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Issue 05

Guest Editorial: Real News: Use It or Lose It

Jenny Taylor

Dr Jenny Taylor is a Research Fellow in Journalism, Media and Communication at the KLC. The Breaking the News cover image is used by kind permission of the British Library.

The British Library’s important Breaking the News exhibition draws to a close this autumn. A good time then to ponder, with Paul Glader, in this The Big Picture’s journalism edition, the bleak story of a changing – many would say failing – news industry in the US: It’s the same story in the UK where sales of local papers fell by roughly half between 2007 and 2017, with 6,000 newsroom jobs lost in twelve years. Pretty much everywhere in the Western world digital media are colonising the traditional income streams of the so-called “legacy press,” particularly the locals, either putting it financially out of business,(1) or rendering it irrelevant as readers go online. And where the press itself manages to adapt to the online world, reader experience becomes disembodied and disengaged. Anxieties surround the digital revolution much as they did when print supplanted scribal culture in the sixteenth century, and triggered thirty years of war.

Digital overload and trivialisation are certainly destroying our “palate” for news, especially local news. Now we can live everywhere at once, nowhere matters particularly. All boundaries blur, particularly the line between news and infotainment. Local news has traditionally fed and fed from, a sense of place. But our identities are no longer reinforced by local knowledge or local accountabilities. A recent Ofcom survey in the UK showed that 18–24-year-olds get their “news” from Instagram, or TikTok, or from their families.(2) At the same time as horizons have narrowed almost to vanishing point, they have paradoxically also gone global. “The sheer scale of these platforms – Instagram now has more than a billion users – means that there is a small country’s worth of accounts for every personal interest,” says the UK Independent.(3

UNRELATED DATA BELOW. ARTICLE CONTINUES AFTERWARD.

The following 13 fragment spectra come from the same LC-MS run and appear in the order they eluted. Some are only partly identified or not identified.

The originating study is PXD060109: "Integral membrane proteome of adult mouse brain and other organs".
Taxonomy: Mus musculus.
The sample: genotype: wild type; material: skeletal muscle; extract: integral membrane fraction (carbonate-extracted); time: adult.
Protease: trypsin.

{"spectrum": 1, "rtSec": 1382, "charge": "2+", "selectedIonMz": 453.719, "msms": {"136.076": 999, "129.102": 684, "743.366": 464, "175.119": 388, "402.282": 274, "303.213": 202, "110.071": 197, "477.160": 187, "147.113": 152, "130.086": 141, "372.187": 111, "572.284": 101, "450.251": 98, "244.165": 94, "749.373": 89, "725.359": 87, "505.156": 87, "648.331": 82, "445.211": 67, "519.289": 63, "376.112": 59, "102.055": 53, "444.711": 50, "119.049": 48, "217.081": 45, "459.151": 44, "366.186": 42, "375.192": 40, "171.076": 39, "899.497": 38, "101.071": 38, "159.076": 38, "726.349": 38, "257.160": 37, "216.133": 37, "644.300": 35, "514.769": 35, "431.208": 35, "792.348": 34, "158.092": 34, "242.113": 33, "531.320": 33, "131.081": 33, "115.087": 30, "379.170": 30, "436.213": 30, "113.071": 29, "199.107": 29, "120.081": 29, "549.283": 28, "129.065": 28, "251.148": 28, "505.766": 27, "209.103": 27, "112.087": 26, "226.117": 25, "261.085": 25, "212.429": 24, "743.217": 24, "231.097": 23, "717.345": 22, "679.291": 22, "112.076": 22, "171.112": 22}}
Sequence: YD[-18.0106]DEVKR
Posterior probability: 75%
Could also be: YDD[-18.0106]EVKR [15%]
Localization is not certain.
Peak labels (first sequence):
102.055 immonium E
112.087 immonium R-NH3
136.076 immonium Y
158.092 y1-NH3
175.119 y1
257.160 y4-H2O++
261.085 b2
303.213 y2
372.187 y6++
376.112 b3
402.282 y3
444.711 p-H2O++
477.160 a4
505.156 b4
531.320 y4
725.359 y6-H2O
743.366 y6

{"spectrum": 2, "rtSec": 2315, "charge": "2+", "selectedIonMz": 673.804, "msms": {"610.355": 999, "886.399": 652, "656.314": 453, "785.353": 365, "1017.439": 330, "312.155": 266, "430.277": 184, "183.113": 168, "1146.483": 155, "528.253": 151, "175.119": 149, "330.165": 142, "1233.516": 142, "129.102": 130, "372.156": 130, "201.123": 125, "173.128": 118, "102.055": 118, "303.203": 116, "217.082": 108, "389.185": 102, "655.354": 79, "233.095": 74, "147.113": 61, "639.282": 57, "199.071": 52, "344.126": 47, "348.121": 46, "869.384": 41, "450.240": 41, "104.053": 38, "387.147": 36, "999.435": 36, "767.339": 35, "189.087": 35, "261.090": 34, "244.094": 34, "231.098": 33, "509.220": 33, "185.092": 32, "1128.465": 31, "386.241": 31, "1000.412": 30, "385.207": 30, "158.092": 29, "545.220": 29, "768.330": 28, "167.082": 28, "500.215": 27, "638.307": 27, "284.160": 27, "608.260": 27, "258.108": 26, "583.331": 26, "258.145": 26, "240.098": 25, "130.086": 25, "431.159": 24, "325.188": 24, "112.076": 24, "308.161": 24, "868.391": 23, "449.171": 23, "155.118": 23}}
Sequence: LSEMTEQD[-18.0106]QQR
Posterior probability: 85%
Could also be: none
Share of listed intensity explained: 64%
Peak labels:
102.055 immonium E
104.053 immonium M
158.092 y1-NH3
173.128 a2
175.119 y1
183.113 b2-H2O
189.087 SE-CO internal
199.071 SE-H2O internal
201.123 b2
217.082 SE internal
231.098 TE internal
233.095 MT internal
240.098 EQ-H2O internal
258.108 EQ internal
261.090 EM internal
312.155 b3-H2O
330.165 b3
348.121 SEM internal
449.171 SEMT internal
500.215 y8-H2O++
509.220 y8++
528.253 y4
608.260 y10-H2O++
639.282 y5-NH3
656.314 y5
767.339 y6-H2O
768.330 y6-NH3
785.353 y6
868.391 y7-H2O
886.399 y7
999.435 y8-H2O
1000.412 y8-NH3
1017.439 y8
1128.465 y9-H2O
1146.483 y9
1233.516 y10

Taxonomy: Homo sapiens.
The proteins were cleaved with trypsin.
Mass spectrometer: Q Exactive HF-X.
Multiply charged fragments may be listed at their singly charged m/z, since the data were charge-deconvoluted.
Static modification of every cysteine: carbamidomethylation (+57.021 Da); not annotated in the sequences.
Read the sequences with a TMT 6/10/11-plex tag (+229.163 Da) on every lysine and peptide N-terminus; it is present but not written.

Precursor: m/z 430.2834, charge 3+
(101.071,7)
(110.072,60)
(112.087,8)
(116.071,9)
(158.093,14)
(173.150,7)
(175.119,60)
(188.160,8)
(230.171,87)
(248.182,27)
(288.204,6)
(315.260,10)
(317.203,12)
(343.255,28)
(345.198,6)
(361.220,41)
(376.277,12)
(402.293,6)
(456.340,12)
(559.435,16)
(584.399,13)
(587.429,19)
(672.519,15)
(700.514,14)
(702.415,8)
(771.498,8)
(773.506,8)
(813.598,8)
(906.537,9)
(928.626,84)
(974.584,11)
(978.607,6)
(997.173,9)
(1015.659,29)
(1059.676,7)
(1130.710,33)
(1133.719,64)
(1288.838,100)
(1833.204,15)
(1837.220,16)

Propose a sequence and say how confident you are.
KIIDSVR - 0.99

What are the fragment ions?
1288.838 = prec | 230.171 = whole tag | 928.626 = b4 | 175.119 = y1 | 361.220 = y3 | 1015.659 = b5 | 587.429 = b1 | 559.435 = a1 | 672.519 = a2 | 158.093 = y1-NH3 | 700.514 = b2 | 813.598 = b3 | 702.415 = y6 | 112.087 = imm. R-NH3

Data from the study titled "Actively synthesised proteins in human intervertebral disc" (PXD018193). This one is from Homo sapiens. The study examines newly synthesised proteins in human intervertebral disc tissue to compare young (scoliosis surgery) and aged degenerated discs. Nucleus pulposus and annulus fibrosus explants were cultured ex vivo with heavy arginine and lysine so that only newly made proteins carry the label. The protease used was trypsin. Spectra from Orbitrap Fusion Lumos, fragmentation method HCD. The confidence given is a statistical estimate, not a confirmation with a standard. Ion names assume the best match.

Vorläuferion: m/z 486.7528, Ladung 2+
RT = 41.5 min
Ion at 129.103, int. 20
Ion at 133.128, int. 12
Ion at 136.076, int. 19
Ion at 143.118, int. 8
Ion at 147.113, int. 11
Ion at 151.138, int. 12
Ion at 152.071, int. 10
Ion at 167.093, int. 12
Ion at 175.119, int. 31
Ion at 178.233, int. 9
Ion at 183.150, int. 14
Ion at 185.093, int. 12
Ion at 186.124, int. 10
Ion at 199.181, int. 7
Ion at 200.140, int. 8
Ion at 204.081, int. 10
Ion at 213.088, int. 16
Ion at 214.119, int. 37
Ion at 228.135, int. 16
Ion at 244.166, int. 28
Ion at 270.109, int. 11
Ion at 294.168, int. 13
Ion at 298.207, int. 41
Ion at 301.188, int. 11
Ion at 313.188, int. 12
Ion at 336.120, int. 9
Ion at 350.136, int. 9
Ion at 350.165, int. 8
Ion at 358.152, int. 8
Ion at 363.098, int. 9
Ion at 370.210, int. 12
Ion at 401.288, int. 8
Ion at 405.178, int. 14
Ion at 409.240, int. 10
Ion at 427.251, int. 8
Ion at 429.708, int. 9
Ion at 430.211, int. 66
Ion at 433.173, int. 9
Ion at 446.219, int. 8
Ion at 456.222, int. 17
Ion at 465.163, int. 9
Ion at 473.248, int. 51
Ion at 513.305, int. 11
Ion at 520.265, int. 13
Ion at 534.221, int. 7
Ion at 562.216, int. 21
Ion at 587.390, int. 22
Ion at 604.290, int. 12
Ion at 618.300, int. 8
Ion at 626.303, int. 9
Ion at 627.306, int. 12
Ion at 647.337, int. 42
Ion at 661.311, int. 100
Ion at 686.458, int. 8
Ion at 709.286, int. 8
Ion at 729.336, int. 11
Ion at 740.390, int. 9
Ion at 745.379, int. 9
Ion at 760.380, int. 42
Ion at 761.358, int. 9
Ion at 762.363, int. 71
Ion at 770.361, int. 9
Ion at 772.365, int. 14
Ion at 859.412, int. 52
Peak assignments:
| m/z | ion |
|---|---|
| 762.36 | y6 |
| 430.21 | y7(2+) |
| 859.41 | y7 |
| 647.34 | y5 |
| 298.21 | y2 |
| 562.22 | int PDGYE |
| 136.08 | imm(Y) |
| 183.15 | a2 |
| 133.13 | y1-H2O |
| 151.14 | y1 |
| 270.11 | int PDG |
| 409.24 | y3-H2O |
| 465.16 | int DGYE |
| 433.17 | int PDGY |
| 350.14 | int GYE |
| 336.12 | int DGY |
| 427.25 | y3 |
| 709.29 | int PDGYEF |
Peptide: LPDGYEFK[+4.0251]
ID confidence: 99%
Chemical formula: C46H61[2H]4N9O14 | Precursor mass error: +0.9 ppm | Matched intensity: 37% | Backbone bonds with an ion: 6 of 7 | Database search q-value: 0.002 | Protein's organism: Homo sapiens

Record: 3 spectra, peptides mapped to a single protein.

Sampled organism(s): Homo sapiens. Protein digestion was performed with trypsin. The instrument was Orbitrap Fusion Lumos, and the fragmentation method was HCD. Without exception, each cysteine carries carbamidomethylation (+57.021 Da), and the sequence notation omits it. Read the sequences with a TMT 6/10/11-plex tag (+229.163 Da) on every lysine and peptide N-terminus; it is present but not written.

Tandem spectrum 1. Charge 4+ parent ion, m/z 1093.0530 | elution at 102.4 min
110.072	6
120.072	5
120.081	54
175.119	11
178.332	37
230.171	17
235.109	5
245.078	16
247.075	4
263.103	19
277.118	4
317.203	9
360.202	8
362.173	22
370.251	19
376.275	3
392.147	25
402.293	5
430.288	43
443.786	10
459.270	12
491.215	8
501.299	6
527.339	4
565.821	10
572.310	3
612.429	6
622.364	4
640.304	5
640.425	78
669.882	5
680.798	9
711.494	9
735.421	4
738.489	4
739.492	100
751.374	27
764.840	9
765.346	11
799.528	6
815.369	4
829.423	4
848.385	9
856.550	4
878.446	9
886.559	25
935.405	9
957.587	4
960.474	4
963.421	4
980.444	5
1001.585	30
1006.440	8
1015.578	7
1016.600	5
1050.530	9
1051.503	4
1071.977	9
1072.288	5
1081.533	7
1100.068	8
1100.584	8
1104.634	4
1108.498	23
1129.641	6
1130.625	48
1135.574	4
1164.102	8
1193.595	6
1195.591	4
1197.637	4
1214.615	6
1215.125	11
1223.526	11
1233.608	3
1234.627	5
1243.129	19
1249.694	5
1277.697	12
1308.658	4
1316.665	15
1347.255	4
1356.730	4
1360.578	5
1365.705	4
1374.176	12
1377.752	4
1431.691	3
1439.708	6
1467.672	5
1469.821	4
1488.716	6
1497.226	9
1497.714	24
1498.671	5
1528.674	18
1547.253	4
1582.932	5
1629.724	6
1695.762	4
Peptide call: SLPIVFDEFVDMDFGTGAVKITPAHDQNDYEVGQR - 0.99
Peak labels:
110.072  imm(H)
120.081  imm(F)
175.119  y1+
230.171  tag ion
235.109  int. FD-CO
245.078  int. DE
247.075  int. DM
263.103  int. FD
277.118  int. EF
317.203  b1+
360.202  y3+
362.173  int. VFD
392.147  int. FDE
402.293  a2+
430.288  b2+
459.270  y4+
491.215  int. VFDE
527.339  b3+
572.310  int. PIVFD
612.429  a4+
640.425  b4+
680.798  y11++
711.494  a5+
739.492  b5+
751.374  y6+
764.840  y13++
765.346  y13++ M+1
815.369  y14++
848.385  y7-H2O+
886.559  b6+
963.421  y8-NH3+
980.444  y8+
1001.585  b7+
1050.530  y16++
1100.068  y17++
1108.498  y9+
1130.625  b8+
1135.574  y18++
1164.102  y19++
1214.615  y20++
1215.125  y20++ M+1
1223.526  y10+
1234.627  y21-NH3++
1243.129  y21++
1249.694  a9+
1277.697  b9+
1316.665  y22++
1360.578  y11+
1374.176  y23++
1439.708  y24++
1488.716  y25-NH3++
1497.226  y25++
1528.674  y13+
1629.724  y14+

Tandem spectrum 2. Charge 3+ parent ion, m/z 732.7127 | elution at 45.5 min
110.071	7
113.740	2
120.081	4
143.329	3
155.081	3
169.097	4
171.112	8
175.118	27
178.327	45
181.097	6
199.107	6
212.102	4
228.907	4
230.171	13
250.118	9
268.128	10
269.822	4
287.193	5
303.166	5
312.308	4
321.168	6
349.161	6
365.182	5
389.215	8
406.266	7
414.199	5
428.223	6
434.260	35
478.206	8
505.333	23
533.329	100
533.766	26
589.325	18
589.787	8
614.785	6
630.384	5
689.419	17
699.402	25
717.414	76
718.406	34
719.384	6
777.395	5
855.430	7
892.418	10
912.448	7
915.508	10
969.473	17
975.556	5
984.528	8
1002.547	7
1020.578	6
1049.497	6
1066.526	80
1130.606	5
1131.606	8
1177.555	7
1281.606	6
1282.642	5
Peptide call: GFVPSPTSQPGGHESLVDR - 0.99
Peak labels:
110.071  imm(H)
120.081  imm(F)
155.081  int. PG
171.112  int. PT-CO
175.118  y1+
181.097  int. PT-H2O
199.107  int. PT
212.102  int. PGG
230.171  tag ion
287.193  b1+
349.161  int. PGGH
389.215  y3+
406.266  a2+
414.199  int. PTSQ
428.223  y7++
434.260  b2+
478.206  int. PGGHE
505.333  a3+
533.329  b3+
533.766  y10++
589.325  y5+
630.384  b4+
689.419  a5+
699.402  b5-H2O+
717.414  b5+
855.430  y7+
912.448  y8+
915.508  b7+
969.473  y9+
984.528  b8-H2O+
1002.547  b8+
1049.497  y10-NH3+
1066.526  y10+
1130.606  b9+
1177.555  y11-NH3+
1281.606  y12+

But you won’t, as you might expect, find stories about bin collections or court cases. And this matters. Glader quotes Paul Starr in a 2009 essay, that journalism is “our eyes on the state.”  Jackie Harrison, Professor of Public Communication at Sheffield University, UK, edited the British Library’s Breaking the News exhibition catalogue, in which she writes of “the civil ideal of news.” It is significant “because it provides the civil sphere with a powerful symbol of itself – a symbol based upon two critical and related elements (a) trustworthiness and (b) liberal ideals,”(4) she writes. Dame Frances Cairncross in her 2019 Review, A Sustainable Future for Journalism, lamented the “democratic deficit” caused by the loss of court and council reportage. Indeed, Facebook has taken over much of the funding for local reporter training in the UK, the US and around the world.(5)

Underlying the problem of press attrition are huge questions of truth and trustworthiness and four eminent journalist academics look at the problem for us from different perspectives. If truth is “what’s true for you” – or “your truth” in Oprah Winfrey’s immortal words – we have lost the big story by which little local stories are selected and told. It is impossible to say what matters or should matter, so how do editors operate? Instead, we get either a scatter-gun approach – too much at once –  or else a stupefying “moral mania,” with one story flogged to death for weeks on end. Robin Aitken, a broadcaster who worked for many years for the BBC’s current affairs flagship programme Today, until he was scandalously pensioned off for raising difficult questions about editorial bias, describes the loss of alternative narratives at the UK’s public service broadcaster. (6) Marvin Olasky in Washington points up the challenge for Christian reporters of maintaining a “biblical objectivity,” especially about scandals involving fellow evangelicals. And senior ethicist Dr Anna Abram, Principal of the Margaret Beaufort Institute of Theology in Cambridge, provides some clues as to how Christian journalists might “do truth” in the post-truth era. We hope you will be stimulated to value your news producers more, and pray into the growing gap. 

4. Jackie Harrison, The Civil Power of the News (Cham, Switzerland: Palgrave Macmillan, 2019), 31.

5. The Cairncross Review: A Sustainable Future for Journalism (London: DCMS, 2019), 41.

6. See Aitken’s The Noble Liar: How and Why the BBC Distorts the News to Promote a Liberal Agenda (London: Biteback, 2018).